A week or two ago, I promised a post with pictures from my Christmas book haul, and now the time is here! Now, admittedly, only one person got me books this year–my dad–and he had to ask someone at the bookstore to help him pick them out, so they’re four titles that I literally hadn’t even heard of before. To that end, I caved and included the Goodreads blurbs for each of them in this post, because…well, might as well know what they’re about, right?
These books are, in order: a historical mystery, a historical rom-com (think Pride and Prejudice type story, from what I’ve heard), a YA contemporary/historical, and a fantasy. Yeah, apparently this lady thought I was super into historical books? I don’t really get why–she literally looked at my Goodreads account and I know historical fiction is one of my least-read genres–but whatever works, I guess. At the very least, my horizons will be broadened quite a lot! And hopefully, dear reader, by perusing this post, yours will too.
Author: George Saunders Publication date: February 14, 2017 Genre: historical fiction, literary fiction My rating: 4.5 / 5 stars
Witty, wise, weird, and wrenching, Lincoln in the Bardo is a literary tour-de-force that brims with brilliance and takes a little-known historical event as a lens to examine truths about the human condition. It is quite unlike anything I have read in a long time, and it makes the writer’s intelligence and skill apparent almost immediately. And, somehow, it manages to do this while still being an accessible read that passes far faster than you would expect–though you wish it could last just a tiny bit longer.
Usually, I would do a Top Ten Tuesday post since, you know, it’s a Tuesday. But this week’s theme is “Favorite Books I Read in 2019,” and I’ll let you in on a secret (which isn’t really a secret): I’m not very good at choosing favorites. I agonize over making selections of which books were the “best” I read each year, especially once I try to account for things like literary merit vs my own personal enjoyment, different criteria for books of different genres, new books vs classics, what to do about multiple good books in a series, and so on. Plus, with 105 books under my belt from this year alone, there’s just such a high chance that a generic “top ten” would leave out books that deserve more love. So instead, this is a little clustered “list” of my thoughts from the year, across different categories, genres, and more, with both favorites and least-favorites galore. (Hey, that rhymed.)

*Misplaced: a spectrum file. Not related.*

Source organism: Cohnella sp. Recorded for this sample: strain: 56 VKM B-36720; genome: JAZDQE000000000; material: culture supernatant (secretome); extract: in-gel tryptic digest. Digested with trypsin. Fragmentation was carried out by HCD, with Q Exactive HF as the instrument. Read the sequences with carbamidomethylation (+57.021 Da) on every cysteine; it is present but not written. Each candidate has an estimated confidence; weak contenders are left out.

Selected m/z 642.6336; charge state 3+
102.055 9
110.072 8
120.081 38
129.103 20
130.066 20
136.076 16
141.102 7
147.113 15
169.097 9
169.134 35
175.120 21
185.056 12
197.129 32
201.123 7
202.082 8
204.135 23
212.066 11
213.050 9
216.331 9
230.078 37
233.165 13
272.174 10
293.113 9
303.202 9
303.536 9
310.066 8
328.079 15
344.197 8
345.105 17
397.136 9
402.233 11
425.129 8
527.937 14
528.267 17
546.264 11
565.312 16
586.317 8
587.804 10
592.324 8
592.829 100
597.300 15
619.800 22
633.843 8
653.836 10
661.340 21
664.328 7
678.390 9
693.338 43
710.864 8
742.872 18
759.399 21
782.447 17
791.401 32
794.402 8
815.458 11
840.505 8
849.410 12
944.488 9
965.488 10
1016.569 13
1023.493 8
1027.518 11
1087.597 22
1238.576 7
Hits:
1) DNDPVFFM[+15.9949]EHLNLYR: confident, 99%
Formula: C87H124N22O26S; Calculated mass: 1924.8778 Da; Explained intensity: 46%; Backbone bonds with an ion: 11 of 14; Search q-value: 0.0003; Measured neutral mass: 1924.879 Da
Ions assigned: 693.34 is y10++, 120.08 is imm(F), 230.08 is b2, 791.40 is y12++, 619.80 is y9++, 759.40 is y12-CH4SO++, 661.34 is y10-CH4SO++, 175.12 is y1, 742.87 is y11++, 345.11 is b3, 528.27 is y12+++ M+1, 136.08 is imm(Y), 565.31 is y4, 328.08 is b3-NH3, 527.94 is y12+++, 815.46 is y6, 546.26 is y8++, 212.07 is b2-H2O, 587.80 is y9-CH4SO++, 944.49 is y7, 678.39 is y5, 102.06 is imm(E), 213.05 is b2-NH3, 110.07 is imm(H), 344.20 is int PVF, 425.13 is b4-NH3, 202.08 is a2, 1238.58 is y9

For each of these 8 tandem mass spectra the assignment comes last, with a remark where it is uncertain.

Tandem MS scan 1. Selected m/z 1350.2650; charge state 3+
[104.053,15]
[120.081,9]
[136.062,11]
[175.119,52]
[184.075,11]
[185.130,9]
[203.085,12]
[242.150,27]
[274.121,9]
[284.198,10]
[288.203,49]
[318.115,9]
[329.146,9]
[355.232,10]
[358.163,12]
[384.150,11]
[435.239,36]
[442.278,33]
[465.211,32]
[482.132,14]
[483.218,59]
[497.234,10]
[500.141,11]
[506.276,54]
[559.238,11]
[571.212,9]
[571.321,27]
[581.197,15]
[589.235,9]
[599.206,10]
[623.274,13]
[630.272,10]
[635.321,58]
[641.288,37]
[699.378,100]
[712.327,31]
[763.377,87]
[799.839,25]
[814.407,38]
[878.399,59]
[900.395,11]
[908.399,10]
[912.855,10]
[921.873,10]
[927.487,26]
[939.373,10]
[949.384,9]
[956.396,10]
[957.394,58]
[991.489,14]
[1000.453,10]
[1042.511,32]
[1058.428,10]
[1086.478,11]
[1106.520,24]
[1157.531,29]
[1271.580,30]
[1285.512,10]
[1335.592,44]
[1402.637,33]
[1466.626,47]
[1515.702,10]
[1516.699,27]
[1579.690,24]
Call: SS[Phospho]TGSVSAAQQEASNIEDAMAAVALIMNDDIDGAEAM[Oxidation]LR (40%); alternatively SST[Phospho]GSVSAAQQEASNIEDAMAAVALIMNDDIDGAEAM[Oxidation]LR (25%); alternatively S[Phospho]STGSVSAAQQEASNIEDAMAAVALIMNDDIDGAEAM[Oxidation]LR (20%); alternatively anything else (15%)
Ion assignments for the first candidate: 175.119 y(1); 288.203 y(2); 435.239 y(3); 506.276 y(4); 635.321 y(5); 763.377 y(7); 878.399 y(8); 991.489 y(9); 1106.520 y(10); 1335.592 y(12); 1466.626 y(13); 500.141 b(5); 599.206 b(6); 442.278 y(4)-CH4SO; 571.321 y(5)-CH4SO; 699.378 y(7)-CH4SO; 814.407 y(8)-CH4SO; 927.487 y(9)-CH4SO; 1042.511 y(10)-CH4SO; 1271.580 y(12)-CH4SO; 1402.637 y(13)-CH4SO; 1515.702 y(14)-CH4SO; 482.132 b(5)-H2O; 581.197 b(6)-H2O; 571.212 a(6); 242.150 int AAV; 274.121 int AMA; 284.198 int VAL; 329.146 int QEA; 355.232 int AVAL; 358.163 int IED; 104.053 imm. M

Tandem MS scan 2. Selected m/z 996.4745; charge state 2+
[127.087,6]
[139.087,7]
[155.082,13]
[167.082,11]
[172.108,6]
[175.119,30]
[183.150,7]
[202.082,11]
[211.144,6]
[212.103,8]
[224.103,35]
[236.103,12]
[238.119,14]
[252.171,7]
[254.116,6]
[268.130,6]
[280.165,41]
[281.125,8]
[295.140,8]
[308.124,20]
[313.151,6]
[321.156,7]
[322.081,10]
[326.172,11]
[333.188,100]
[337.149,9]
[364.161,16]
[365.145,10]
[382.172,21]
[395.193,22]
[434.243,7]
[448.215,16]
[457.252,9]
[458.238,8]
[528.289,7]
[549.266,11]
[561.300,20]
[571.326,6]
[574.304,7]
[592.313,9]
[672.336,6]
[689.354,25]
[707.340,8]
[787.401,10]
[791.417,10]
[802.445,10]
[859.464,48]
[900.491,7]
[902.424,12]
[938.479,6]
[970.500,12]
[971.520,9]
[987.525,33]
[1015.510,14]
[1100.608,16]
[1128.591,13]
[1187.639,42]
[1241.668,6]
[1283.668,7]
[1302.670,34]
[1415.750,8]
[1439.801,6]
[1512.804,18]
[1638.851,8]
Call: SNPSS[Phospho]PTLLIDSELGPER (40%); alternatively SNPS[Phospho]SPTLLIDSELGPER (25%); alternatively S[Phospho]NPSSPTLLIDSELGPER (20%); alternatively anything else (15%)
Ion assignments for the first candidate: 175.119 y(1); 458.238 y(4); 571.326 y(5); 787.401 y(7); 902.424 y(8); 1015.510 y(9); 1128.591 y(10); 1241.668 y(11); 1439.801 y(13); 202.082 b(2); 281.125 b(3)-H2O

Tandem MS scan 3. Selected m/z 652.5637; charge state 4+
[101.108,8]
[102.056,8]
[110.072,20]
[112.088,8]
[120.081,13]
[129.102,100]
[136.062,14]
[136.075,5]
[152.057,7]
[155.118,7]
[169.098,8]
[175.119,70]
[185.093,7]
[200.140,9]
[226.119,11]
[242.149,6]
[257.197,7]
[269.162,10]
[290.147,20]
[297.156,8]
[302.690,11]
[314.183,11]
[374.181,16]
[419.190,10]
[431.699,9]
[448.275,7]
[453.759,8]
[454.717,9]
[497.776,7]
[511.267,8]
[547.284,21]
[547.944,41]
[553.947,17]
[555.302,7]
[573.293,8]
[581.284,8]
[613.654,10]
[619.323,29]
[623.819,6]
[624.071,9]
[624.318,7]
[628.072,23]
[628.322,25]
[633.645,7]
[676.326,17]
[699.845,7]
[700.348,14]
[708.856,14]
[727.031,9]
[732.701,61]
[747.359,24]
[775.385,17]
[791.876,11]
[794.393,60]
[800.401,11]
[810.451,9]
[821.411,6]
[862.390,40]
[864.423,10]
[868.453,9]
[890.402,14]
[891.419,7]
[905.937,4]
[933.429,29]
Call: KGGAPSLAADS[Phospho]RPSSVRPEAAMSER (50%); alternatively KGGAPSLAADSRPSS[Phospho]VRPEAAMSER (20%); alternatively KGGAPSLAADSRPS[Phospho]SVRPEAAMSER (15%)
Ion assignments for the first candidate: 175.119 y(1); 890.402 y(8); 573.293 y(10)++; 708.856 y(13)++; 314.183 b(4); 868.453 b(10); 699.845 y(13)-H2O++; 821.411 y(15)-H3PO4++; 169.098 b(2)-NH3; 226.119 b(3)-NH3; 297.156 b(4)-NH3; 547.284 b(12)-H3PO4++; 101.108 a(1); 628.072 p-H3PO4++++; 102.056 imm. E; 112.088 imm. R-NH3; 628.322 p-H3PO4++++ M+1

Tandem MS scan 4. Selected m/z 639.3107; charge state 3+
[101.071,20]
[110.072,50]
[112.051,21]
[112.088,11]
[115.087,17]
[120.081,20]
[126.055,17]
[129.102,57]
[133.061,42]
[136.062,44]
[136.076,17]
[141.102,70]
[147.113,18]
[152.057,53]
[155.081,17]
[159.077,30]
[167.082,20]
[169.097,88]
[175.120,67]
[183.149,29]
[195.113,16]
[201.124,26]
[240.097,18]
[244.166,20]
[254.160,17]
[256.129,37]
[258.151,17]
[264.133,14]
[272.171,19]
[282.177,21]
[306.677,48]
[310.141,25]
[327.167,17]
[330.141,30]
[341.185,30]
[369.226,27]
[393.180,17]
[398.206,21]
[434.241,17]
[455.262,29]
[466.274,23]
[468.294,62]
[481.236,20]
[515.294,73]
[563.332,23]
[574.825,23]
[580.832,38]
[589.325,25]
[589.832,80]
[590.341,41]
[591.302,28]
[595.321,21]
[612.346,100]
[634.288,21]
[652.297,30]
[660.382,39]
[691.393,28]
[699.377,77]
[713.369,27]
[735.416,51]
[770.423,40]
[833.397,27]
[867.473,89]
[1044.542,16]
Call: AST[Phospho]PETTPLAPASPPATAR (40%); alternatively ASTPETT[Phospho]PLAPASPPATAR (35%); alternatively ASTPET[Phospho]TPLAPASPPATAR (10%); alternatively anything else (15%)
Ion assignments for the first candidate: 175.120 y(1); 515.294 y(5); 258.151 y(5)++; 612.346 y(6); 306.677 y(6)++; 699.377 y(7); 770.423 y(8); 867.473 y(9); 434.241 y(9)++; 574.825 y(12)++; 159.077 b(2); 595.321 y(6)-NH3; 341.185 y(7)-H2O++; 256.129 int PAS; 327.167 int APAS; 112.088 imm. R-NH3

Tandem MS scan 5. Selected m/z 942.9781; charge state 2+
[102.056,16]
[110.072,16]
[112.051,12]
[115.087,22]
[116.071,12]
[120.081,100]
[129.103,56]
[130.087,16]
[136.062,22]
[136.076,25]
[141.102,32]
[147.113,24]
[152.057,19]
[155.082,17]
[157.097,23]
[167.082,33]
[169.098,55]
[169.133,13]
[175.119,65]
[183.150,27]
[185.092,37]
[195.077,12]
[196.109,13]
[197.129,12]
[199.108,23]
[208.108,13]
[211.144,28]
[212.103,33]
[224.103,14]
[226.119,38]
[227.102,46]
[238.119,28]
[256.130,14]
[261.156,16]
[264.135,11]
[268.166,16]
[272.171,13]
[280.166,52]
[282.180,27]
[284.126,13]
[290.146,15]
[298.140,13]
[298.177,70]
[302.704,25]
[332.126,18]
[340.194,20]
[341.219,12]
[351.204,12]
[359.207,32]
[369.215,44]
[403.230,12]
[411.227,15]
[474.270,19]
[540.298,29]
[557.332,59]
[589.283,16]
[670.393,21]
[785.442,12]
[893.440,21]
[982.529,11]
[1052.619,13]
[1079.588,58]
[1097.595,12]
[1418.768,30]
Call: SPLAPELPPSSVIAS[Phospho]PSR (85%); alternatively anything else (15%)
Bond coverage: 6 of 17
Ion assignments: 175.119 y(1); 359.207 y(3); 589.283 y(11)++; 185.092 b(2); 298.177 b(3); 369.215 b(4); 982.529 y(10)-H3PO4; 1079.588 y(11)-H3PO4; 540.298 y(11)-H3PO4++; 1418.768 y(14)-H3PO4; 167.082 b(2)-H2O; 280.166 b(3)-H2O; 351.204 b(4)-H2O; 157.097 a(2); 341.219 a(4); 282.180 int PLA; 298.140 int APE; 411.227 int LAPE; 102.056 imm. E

Author: Alice Hoffman Publication Date: September 24, 2019 Genre: historical fiction, magical realism, fantasy My Rating: 3.5/5 stars
This is a book that I’m sure many people will love. It’s a WWII story, an era which is always popular with the historical fiction crowd. The writing is quite lovely in its simplicity. The main characters are predominantly strong women, and one of the novel’s biggest themes is the strength of a mother’s love. And of course, it has a slight fantasy twist, drawing from Jewish mythology to further explore ideas about family, loyalty, and promises. But for me, the elements didn’t gel together quite as nicely as I would have liked.
Trying out something new today! WWW Wednesday is hosted by Sam at Taking on a World of Words, and I’ve seen a lot of fellow bloggers doing it, so I figured I would take a stab at it as well. There are three W questions to answer, so here they are along with my answers!
What are you currently reading?
I’m actually doing two books right now: listening to the audiobook for Patron Saints of Nothing, by Randy Ribay (I love it so much so far!!), and reading my eARC forThe Water Dancerby Ta-Nehisi Coates (which I can already tell will be a powerful read once I get into the real meat of the story).
What did you recently finish reading?
Just two days ago I finished “Shadows for Silence in the Forests of Hell,” a Cosmere novella by Brandon Sanderson. It was exactly what I would expect from Brando Sando: creative, a little dark, full of badass characters, and with stellar worldbuilding. I really hope he writes a full novel in this particular world at some point!
In terms of full books, The Ten Thousand Doors of January by Alix E. Harrow was a beautiful and magical read. Would recommend; check out my review here.
What do you think you’ll read next?
The next two books I’m looking forward to reading are Crier’s War by Nina Varela and The World That We Knew by Alice Hoffman. Just yesterday, I read a glowing review of the latter that has me even more excited about it. And the former just sounds right up my alley.
So what about you? What are you reading now? Read any of these? What did you think of them? Let me know in the comments. And if you have your own WWW, feel free to share that link as well!
“Doors are many things: fissures and cracks, ways between, mysteries and borders. But more than anything else, doors are change.“
Author: Alix E. Harrow Publication Date: September 10, 2019 Genre: Portal fantasy, historical fiction, young adult Rating: 5/5 stars
Reading this book is like walking through a capital-D Door, out of this world and into an adjacent one filled with so much heart, magic, and mystery.The Ten Thousand Doors of January is the sort of book that you finish and say, “I can’t believe this is the author’s first novel.” It’s a lyrical, lovely fusion of historical fiction and portal fantasy—a combination that, frankly, has no right to work as well as it does.